Erin believes that developing her skills in formative assessment has made her teaching “more efficient.” Reflecting on her formative assessment learning journey, she said “I’m not teaching the unit for two months because they are still not getting it! Now they [the units] are taking us two weeks and they are getting it. Our whole room [an inclusion classroom] is improving.”

Erin, like all teachers, wants each of her students to learn and make progress day by day. Formative assessment is an essential part of Erin’s toolkit to make this happen.

Written by

Margaret Heritage is Assistant Director for Professional Development at the National Center for Research on Evaluation, Standards and Student Testing (CRESST) at UCLA, and leads the data use program of the Assessment and Accountability Comprehensive Center.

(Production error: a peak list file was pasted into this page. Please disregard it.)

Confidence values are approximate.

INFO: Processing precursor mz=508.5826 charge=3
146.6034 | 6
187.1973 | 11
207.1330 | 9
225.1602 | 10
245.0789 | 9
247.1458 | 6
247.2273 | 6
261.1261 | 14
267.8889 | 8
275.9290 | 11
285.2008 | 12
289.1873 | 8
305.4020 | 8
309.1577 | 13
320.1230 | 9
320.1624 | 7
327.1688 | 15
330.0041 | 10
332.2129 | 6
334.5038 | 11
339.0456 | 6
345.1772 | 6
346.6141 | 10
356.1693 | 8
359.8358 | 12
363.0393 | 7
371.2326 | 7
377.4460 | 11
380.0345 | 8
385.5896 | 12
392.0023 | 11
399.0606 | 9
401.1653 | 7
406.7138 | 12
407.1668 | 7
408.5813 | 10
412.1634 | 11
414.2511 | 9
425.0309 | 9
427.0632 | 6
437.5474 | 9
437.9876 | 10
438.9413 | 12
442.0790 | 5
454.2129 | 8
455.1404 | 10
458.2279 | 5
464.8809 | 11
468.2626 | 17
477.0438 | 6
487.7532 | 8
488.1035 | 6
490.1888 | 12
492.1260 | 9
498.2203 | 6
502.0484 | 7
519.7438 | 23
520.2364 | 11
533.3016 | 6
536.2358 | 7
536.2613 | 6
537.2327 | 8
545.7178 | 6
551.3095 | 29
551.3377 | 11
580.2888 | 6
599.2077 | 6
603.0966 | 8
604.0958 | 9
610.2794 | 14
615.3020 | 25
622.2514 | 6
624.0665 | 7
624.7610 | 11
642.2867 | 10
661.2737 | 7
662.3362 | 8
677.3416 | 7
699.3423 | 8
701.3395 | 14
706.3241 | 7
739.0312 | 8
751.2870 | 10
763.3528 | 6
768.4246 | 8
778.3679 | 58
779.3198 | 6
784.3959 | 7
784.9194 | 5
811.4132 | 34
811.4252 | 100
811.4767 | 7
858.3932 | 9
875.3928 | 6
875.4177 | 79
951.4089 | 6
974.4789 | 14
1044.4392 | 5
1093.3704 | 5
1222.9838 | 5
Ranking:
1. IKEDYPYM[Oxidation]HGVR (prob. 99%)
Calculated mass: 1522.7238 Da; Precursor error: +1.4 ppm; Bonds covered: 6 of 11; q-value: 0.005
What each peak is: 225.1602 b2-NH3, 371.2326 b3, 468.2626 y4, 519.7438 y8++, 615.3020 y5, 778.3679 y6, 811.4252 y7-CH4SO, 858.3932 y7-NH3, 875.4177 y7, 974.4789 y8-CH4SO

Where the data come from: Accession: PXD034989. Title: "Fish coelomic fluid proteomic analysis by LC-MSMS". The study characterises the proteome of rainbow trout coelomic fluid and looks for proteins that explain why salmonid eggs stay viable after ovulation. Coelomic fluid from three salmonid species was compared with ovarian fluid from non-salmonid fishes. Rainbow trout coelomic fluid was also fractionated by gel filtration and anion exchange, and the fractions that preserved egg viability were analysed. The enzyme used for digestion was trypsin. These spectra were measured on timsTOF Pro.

Prior to joining CRESST, she had many years of teaching and leadership experience in schools in the United Kingdom and the United States, including a period as a County Inspector of Education in the United Kingdom, and as principal at the UCLA laboratory school. She has also taught graduate classes in Education at the Department of Education at the University of Warwick, England, the University of California, Los Angeles, and at Stanford University.

Her current work focuses on data use for school improvement, learning progressions, formative assessment, and teachers’ use of formative assessment evidence.

Margaret Heritage is the co-author (with Alison Bailey) of Formative Assessment for Literacy, Grades K-6: Building Reading and Academic Language Skills Across the Curriculum, published by Corwin Press.

No comments

leave a comment